First, the principle applies to Heaven as well as to this world. In Heaven God is the First Cause and the Effect is His Son, beautifully rendered in the Lesson “I am forever an Effect of God” (W.pII.326) . The text also describes this cause-effect principle in a poetic way: “The cause a cause is made by its effects; the Father is a Father by His Son” (T.28.II.1:2) . In the world the cause-effect principle is commonly defined as “every action will have a reaction.” The essence of it is that for a cause to be a cause, it must have effects; if there are no effects, then it cannot be said to be a cause. An effect requires a cause, and if there is no cause, then it cannot be said to be an effect.

The relevance of this to our personal work with the Course -- to state it in the briefest way possible -- is that our belief that we separated from God (our “sin”) is the cause of our being here in the world and of all our problems here as well; therefore, if we can show that that cause has had no effects, then the cause will have been nullified as a cause. In other words, we will have “undone” the separation (our “sin”), and then the awareness of love's presence will have been restored to our minds. The world and our individual selves would have disappeared back into the nothingness from which they came. We would once again be our true Self, Christ, God's one Son. Thus, “I am forever an Effect of God” (W.pII.326) .

Abbreviating, again, what would take many pages to unfold, forgiveness is the way we learn that sin has had no effect. And that, of course, is what the entire Course is about. So you are correct in saying that our only responsibility is to accept the Atonement for ourselves, and that forgiveness is the means of our doing that.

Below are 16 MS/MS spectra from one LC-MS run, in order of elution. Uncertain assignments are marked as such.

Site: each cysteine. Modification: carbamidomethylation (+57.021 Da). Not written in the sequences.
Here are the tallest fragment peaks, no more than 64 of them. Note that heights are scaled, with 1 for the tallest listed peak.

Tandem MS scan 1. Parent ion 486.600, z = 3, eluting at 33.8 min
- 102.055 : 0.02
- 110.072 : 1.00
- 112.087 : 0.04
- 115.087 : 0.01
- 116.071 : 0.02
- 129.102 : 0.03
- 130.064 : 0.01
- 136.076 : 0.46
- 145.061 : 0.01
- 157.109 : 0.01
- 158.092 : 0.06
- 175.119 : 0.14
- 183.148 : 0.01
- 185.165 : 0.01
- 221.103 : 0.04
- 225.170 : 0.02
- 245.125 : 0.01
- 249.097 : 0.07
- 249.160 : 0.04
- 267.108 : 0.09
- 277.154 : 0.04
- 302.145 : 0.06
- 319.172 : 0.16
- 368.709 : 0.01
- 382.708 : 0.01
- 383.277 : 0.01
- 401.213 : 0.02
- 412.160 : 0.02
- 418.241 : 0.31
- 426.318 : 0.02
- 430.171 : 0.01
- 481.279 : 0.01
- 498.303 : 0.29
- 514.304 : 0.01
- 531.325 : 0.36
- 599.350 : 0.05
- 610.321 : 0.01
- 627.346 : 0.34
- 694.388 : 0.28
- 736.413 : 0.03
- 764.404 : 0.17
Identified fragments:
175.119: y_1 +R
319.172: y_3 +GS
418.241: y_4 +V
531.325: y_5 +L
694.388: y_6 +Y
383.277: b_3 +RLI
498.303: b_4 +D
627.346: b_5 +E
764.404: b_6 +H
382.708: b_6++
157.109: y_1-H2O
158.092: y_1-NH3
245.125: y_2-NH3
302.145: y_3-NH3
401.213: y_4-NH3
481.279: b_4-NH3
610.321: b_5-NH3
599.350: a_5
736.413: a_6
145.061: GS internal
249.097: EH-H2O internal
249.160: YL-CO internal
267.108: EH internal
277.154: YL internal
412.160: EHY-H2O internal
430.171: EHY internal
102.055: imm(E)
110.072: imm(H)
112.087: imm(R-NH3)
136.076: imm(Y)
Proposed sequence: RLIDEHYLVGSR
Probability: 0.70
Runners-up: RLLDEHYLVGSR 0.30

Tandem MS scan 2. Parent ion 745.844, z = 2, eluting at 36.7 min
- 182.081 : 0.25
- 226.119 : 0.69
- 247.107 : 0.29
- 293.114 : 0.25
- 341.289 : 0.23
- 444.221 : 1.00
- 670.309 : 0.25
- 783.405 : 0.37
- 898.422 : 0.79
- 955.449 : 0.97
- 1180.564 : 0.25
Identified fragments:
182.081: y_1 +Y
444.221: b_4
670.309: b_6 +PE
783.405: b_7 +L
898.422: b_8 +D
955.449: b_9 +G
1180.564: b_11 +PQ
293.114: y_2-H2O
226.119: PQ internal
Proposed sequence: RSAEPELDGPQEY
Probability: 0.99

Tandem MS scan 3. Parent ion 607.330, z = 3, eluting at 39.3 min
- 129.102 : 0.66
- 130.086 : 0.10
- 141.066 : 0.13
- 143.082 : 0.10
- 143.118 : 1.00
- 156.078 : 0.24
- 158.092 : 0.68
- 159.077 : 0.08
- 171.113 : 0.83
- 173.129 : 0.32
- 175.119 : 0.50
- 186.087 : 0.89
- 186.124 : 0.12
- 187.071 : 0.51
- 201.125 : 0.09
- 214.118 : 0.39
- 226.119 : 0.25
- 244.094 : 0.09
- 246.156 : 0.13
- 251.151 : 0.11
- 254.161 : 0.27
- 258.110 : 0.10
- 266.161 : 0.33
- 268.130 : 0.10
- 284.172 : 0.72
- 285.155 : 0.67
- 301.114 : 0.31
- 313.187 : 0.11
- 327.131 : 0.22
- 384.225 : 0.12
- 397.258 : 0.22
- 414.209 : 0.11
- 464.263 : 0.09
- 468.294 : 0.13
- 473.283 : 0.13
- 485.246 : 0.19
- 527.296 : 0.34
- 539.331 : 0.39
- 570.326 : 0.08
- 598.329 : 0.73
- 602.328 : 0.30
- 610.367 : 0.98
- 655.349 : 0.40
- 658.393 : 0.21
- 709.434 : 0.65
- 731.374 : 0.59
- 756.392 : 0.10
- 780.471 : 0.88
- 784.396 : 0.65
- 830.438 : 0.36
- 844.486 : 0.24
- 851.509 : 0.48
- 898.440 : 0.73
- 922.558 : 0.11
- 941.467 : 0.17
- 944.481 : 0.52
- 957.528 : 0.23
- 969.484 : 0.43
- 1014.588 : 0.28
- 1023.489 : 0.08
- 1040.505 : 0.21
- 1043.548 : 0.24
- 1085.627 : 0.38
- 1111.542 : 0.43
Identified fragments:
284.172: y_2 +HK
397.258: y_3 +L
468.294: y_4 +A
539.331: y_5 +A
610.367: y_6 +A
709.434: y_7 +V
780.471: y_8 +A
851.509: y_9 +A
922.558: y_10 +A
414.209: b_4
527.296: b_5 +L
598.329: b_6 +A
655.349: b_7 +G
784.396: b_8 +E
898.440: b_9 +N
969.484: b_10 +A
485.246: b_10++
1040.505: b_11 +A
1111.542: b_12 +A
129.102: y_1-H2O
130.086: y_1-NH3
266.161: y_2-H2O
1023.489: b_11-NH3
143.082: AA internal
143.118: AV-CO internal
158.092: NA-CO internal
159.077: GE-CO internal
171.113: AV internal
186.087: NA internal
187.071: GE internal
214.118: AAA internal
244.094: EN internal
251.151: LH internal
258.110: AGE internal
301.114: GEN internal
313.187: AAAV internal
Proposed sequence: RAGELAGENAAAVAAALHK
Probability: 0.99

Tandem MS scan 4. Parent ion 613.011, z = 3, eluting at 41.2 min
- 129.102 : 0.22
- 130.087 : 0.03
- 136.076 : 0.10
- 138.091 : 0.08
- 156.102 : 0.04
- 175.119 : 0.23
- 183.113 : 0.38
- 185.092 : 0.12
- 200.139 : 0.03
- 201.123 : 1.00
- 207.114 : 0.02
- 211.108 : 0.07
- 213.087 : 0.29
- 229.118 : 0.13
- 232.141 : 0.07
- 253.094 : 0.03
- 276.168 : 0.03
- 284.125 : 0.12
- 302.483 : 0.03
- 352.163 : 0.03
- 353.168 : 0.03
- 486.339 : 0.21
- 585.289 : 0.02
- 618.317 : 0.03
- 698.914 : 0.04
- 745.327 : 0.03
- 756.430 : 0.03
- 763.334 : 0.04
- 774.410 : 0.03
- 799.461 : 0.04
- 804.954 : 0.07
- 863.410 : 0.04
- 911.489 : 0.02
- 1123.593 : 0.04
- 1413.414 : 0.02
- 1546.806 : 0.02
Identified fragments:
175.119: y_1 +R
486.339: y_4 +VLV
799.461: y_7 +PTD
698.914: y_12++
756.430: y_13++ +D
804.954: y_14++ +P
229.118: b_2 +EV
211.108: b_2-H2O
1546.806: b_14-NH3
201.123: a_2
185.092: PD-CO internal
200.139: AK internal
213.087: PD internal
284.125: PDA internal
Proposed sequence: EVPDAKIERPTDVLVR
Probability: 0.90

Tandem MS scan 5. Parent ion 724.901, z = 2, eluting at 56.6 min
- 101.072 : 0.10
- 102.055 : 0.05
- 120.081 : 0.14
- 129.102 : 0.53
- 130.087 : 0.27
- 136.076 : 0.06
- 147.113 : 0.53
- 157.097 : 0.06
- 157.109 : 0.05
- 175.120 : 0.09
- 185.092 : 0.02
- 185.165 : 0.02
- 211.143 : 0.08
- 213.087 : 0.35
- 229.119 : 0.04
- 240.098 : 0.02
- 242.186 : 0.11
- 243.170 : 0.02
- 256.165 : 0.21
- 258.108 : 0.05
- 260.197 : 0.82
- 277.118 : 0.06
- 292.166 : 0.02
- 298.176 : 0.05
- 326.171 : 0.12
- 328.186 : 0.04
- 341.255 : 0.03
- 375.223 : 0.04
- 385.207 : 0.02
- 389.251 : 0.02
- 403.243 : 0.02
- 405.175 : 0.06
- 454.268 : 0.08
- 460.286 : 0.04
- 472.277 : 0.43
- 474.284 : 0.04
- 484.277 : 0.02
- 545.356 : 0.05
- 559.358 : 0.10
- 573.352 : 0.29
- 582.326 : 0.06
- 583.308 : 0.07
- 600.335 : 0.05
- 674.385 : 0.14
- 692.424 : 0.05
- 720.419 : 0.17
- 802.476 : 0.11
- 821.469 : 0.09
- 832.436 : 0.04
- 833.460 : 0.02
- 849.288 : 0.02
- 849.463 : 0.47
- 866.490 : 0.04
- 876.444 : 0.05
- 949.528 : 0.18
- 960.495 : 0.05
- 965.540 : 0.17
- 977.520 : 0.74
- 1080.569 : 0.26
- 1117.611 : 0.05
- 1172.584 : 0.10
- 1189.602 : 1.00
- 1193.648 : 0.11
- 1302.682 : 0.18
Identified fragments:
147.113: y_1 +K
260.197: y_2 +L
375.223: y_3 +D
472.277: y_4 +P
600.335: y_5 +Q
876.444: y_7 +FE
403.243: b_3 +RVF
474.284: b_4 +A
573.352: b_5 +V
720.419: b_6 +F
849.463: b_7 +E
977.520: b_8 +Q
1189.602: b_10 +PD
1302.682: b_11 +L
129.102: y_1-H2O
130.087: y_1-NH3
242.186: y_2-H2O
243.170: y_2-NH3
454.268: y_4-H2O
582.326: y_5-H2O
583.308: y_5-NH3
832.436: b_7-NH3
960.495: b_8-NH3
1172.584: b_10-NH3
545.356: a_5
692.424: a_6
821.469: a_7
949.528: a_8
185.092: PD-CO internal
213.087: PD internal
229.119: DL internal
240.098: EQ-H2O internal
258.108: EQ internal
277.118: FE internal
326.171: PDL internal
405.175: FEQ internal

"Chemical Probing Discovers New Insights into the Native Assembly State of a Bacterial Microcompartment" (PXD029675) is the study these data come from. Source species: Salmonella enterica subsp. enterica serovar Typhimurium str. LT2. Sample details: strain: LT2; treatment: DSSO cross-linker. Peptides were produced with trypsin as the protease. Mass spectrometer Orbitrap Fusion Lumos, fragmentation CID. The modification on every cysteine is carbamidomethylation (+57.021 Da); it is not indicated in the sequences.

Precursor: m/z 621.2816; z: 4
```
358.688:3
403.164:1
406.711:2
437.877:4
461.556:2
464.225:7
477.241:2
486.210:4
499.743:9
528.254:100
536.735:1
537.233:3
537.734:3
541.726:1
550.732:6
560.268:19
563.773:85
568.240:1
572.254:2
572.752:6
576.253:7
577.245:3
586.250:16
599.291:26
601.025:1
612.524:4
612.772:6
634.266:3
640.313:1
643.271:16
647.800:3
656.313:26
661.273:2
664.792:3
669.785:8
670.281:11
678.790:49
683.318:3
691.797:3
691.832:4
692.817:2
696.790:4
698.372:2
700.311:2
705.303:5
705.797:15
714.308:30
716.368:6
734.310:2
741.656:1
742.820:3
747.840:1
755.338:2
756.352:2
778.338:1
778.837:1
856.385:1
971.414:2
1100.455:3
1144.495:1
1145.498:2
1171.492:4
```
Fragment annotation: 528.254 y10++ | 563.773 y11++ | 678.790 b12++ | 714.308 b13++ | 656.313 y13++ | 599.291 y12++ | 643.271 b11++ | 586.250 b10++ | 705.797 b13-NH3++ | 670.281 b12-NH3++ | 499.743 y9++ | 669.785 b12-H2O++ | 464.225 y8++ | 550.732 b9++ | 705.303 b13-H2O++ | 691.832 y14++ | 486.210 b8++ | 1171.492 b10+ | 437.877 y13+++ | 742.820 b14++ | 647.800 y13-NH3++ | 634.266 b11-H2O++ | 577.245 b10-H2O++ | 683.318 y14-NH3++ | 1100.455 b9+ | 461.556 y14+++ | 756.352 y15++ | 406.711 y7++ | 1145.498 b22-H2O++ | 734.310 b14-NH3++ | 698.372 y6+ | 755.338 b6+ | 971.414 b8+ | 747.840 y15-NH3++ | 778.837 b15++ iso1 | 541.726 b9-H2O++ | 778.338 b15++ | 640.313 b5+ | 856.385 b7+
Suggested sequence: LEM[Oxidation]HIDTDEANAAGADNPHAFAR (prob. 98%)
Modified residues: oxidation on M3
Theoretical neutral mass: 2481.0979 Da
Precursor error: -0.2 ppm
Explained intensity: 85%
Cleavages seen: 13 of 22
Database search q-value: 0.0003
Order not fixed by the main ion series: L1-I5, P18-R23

In the passages you referred to, the main point Jesus is making is that we are decision-making minds -- very powerful minds -- and that he will never interfere with that power, for if we do not recognize and respect the power of our minds to choose the ego, we will not be able to call upon that same power to correct that mistake. The entire Course rests on this -- its whole purpose is to get us to respect the power of our thinking, not to depreciate it. Thus, when we ask the Holy Spirit things like getting us a parking space, or to heal cancer, bring about world peace, or to do anything in this world, we are asking Him to tamper with the law of cause and effect and thus to depreciate and deny the power of our minds. He will not do that.

“This is a course in cause and not in effect,” Jesus reminds us (T.21.VII.7:8) . And the cause he always brings us back to is that we believe we live as individuals in a world outside God and Heaven -- the “tiny, mad idea” he describes in the text (T.27.VIII.6:2) . In one paragraph in the section called “The ‘Hero' of the Dream,” (T.27.VIII) , Jesus essentially presents us with a model of the gentle process of forgiveness as it is meant to be. We do not deny how terrible we feel; we just bring these terrible effects to him or the Holy Spirit, where we will look together at them, and then beyond them to their cause. And when we realize the cause is just a silly thought not deserving of our belief any longer, we will simply smile and then be at peace: